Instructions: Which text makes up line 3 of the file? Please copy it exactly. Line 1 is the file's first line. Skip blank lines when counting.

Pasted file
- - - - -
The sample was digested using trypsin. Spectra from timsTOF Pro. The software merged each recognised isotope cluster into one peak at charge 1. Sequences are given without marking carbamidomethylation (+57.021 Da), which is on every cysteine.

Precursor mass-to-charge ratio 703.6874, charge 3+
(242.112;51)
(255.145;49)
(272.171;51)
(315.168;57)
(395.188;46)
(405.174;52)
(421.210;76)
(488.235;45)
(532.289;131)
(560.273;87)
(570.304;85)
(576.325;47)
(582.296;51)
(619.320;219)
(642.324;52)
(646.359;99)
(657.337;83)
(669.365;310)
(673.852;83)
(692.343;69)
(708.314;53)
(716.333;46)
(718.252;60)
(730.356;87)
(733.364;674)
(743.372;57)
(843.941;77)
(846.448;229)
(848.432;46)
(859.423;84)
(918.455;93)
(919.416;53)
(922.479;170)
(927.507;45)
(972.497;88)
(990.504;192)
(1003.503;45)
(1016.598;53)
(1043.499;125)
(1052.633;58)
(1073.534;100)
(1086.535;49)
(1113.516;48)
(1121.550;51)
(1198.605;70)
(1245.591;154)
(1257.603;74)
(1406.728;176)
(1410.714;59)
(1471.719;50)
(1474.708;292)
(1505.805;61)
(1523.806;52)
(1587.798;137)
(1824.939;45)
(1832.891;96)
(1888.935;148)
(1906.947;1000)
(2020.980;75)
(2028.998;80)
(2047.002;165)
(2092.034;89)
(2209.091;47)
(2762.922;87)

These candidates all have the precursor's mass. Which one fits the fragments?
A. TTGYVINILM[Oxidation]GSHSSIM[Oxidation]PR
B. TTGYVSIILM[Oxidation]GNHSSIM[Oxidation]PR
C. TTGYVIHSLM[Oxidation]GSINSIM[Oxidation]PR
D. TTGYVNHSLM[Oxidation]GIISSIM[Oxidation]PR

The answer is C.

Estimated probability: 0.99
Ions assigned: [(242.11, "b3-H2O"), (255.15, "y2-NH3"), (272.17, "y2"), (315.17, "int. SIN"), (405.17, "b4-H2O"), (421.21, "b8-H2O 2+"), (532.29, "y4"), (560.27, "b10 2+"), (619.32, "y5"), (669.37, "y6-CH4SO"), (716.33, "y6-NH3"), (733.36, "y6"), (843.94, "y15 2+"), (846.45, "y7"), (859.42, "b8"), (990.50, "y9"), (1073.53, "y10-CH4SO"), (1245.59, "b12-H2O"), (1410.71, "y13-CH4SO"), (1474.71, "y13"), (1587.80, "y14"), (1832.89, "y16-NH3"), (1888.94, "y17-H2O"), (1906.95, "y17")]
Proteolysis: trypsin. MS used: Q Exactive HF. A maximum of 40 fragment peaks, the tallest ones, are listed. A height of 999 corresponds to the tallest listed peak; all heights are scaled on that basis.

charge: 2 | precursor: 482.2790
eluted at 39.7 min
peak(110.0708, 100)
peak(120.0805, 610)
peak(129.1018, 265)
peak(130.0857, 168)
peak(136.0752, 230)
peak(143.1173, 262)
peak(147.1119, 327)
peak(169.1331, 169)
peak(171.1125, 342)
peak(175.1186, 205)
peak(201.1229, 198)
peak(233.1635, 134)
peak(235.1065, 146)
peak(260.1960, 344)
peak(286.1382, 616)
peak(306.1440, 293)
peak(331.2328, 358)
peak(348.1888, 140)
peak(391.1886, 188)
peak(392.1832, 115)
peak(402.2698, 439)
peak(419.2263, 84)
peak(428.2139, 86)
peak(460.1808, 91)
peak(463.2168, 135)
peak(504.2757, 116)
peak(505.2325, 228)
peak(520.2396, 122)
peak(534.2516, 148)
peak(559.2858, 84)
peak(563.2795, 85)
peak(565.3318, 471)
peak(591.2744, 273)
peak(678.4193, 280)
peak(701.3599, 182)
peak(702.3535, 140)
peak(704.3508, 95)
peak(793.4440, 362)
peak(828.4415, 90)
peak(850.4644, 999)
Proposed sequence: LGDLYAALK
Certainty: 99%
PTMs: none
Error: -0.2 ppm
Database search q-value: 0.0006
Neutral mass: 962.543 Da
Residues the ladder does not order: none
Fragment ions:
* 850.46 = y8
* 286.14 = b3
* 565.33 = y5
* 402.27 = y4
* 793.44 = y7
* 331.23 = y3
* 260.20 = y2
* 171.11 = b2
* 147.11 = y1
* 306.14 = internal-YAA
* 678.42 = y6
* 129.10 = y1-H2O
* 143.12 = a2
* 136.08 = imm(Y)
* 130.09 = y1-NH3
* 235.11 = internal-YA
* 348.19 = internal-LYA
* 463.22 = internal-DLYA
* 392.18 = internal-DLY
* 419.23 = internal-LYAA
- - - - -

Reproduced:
(242.112;51)